I used this technique on my Rhinebeck Sweater from last year (pictured above). The pattern was Turtle Dove from Espace Tricot which is worked almost entirely in stockinette, so it was a great project to add a gradient to. If you’re looking for a simple pattern to try out the technique, either the Seed Stitch Scarf or the Diagonal Striped Scarf would be a good project to start with.

DSC00230 (1).jpg

Stripes and Slipped stitches

To make the colours look even more mixed together, you can work some slipped stitches into your stripes. When you slip a stitch, it stays the same colour as it was in the previous row. This means that when you’re working rows in different colours you end up with multiple colours in one row (without having to do stranded colourwork). A basic two-colour slipped stitch pattern for working in the round would look like this:

Round 1 (colour B): K all sts
Round 2 (colour A): *K1, sl1; repeat from * to end
Round 3 (colour A): K all sts
Round 4 (colour B): *K1, sl1; repeat from * to end

This will result in a pattern that looks like stockinette stitch. Slipping stitches can affect your row gauge though, and will also give you a different drape to regular stockinette. So if substituting this for stockinette I’d suggest using the slip stitch pattern across the whole piece (including the solid sections) for consistency, and only do it with patterns like scarves or cowls where the row gauge and drape aren’t too important. If you’re making a garment or something that needs to be a particular size, just use regular stripes as opposed to slipped stitch ones.

If you’d like to see this technique in action, it’s how the gradient is worked in my Cosy Sunday Fade blanket.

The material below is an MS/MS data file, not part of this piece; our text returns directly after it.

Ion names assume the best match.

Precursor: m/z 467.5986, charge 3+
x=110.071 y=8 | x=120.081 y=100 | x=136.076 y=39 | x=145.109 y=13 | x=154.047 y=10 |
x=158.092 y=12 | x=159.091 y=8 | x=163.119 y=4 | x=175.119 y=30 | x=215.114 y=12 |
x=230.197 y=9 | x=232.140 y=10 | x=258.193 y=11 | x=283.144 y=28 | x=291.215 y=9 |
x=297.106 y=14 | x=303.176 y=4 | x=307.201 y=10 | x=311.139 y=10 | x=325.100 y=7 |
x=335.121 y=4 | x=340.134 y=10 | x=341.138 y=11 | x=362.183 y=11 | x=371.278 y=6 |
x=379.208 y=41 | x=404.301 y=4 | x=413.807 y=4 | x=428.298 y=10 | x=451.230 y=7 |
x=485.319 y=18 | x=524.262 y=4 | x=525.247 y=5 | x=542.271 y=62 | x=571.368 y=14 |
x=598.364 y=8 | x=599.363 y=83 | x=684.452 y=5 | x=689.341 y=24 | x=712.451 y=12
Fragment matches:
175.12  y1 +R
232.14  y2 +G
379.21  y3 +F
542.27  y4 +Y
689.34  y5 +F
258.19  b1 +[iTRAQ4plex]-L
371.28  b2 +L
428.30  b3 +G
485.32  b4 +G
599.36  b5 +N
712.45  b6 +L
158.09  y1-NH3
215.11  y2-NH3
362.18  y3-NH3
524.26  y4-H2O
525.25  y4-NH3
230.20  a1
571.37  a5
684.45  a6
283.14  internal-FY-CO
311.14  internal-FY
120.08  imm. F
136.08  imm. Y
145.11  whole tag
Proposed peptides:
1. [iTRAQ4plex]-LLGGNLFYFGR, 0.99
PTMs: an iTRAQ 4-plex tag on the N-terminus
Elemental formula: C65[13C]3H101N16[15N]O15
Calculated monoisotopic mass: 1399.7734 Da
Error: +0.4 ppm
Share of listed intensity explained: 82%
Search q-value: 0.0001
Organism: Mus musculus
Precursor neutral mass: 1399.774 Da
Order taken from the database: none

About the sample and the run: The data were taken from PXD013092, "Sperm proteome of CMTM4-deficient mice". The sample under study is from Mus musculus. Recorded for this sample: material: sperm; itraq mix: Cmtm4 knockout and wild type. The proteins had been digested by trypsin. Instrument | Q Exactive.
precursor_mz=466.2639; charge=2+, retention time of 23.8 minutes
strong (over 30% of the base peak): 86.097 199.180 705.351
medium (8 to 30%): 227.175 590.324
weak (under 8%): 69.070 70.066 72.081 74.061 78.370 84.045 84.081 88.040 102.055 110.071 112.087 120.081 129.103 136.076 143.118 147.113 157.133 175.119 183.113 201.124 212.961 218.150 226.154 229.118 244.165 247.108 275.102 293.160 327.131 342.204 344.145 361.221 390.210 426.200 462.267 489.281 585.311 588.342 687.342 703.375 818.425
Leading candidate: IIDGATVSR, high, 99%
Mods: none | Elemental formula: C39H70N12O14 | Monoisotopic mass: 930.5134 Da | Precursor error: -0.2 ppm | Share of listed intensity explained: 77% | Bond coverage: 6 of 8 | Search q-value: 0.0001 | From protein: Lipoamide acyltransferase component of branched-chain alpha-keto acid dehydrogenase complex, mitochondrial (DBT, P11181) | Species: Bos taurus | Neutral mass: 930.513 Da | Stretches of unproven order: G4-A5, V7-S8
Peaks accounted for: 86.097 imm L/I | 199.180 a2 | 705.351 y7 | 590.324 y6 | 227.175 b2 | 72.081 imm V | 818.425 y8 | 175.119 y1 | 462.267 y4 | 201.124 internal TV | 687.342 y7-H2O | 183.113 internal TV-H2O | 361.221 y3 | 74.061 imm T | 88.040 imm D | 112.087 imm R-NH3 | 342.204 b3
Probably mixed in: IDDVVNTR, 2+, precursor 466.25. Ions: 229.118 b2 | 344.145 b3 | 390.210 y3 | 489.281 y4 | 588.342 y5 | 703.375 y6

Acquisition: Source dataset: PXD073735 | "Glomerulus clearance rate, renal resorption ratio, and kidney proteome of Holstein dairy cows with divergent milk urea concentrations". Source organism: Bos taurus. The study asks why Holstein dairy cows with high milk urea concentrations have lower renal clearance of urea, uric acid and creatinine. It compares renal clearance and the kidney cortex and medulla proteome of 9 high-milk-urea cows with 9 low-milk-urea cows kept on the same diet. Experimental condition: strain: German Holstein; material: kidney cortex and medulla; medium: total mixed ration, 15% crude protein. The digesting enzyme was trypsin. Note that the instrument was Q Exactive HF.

Marled knits

Marled knitting is the technique of holding two strands of different coloured yarn together. This is a simple and very effective way to get your colours to mix - simply hold two strands of colour A together for the solid section, one strand of colour A and one strand of colour B together for the mixed section, then two strands of colour B together for the next solid section. It does mean that you need a pattern that uses two strands of yarn held together, or you need to adapt a regular one stranded pattern to use two strands. If you’re adapting a regular pattern to be two stranded, the rule of thumb is to use a yarn that’s two weights smaller than the one the pattern calls for. So if the pattern calls for 8 ply (DK weight) yarn, try substituting two strands of 3 ply (fingering weight). Or if the pattern usually uses 10 ply (worsted weight), try substituting with two strands of 5 ply (sport weight). This is just a rough guide - make sure to swatch carefully to test out any substitutions you want to make. If you’re looking to try this technique out before adapting a pattern yourself, the Gradient Fade cowl from Tina Tse is a great place to start.

What’s your favourite gradient project? Or do you have a pattern in mind that you think would work well with a fade? I’d love to see your gradient work!

Katrina WalserComment